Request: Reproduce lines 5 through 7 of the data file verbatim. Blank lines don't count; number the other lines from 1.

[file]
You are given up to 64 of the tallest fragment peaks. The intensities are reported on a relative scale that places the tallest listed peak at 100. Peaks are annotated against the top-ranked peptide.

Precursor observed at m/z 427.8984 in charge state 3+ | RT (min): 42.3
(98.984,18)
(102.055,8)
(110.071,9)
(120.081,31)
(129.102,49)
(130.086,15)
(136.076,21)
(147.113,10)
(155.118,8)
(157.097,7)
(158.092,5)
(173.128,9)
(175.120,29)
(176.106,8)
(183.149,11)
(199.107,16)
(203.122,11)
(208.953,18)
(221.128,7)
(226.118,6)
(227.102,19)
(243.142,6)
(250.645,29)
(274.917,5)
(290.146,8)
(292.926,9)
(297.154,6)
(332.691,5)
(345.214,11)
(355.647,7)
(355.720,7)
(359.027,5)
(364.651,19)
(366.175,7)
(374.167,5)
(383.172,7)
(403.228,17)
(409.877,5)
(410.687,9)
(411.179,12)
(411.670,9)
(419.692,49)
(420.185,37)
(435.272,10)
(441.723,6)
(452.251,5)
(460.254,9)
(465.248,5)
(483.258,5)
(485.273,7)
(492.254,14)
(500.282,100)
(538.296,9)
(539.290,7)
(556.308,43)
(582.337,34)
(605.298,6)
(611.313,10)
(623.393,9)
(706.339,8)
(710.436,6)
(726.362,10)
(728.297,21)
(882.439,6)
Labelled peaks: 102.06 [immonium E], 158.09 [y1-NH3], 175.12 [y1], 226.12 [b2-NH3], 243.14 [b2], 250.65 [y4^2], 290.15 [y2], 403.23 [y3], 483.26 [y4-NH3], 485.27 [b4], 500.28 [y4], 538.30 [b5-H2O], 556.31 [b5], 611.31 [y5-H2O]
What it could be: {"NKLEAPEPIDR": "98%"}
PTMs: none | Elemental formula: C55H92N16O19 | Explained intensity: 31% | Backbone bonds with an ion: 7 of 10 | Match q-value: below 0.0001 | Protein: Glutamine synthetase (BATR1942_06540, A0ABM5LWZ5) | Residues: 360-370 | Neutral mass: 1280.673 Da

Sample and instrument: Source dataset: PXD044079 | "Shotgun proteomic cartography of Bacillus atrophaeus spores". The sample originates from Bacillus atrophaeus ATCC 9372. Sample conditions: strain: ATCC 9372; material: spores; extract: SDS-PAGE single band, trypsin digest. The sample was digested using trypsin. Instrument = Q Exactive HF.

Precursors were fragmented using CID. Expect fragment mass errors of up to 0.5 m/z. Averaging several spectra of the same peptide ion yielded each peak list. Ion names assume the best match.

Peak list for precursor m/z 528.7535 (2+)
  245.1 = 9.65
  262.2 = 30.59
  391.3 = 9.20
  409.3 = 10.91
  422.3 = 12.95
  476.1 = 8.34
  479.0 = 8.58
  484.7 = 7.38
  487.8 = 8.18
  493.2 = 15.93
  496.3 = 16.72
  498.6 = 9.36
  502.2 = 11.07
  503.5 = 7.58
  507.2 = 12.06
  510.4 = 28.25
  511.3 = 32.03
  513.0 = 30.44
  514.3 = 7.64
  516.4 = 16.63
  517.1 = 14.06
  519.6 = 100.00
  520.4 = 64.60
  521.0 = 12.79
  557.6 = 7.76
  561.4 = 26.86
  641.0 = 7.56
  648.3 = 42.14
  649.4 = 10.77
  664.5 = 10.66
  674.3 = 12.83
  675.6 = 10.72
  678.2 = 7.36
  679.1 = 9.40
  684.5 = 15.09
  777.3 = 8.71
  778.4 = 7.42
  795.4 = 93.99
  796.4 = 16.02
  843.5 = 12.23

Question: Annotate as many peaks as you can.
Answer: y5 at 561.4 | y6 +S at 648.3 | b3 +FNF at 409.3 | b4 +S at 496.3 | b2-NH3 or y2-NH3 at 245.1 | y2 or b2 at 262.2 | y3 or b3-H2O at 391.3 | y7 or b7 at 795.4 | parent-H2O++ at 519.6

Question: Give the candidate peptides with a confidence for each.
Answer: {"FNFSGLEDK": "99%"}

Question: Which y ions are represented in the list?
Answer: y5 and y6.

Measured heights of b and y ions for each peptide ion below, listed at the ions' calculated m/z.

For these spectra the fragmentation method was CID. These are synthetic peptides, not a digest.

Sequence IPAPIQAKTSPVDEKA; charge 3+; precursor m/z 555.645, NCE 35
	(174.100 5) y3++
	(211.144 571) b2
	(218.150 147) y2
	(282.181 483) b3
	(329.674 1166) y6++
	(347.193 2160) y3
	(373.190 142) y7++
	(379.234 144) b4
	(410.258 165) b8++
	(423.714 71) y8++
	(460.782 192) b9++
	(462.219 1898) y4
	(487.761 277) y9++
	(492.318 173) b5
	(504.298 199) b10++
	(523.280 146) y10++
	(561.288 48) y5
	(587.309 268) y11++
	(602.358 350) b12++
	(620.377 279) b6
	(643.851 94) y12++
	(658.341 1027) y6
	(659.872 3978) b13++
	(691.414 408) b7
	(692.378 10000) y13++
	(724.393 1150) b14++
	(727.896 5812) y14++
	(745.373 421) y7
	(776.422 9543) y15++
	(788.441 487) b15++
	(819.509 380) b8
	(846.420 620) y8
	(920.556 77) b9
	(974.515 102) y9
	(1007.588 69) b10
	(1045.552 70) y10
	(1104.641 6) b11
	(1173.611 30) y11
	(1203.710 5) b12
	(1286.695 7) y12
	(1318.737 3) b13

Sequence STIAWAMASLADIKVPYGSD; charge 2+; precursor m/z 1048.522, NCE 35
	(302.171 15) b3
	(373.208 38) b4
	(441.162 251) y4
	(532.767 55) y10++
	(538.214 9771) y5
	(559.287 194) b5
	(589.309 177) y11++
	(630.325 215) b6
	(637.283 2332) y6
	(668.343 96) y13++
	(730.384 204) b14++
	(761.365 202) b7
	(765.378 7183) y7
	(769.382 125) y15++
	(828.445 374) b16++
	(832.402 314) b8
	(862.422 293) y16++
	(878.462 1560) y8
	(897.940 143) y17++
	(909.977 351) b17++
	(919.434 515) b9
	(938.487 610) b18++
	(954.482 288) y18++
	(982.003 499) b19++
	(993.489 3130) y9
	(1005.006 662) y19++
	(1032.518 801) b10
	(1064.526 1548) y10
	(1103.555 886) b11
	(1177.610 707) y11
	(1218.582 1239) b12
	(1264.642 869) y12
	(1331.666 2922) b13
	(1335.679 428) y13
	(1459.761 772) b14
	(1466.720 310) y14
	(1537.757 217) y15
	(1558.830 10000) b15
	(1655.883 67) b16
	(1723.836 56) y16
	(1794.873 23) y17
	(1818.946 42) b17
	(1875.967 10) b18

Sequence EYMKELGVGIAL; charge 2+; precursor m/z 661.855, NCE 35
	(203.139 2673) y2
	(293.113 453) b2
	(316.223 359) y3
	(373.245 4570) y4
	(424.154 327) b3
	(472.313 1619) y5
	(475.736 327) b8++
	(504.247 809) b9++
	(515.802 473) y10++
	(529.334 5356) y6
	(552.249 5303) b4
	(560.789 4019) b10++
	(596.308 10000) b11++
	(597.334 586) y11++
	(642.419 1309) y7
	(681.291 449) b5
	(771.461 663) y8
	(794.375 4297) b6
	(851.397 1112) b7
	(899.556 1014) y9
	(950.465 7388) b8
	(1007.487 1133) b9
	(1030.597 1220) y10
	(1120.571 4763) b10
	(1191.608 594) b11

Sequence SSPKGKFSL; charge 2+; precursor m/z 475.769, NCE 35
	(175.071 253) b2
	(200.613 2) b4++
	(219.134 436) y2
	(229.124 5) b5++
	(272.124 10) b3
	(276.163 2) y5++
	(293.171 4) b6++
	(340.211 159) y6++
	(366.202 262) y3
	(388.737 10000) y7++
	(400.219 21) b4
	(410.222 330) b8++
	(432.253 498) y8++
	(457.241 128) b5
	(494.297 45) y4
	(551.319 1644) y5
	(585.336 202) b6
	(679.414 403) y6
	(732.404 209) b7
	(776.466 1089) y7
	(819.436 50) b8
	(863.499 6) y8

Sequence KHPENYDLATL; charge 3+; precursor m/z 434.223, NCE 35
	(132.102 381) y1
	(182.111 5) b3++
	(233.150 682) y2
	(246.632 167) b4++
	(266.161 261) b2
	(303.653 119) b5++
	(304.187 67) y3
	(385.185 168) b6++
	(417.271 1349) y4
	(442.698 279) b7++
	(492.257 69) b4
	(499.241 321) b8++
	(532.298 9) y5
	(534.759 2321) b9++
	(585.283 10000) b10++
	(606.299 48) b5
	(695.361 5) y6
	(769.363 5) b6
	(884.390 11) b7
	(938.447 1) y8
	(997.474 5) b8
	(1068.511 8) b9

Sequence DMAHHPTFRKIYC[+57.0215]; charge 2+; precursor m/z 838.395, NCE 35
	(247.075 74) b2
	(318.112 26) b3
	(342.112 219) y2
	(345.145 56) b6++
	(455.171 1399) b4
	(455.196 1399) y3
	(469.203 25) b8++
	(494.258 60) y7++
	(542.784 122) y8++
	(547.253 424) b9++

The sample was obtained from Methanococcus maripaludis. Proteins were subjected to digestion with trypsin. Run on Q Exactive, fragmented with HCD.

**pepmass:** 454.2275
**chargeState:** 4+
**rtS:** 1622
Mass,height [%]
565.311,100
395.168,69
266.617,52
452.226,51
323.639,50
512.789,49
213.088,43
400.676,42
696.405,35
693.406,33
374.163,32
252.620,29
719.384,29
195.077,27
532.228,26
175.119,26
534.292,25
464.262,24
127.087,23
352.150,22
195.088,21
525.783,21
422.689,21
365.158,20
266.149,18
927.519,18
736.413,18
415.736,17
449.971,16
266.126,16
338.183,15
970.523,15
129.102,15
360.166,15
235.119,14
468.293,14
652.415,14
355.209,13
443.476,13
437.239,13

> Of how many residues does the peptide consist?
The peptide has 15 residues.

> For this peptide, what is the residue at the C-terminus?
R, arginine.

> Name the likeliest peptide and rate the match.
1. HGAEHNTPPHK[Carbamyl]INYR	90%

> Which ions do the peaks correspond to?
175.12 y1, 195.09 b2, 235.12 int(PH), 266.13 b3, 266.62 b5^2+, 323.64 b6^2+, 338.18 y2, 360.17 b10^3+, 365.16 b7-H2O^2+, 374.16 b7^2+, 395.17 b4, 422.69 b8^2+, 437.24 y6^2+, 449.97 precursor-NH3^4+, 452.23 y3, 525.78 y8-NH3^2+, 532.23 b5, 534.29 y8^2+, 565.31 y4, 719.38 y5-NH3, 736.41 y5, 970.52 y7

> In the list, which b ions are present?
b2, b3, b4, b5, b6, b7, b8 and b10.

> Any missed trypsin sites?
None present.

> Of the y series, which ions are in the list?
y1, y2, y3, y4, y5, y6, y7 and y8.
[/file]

(110.071,9)
(120.081,31)
(129.102,49)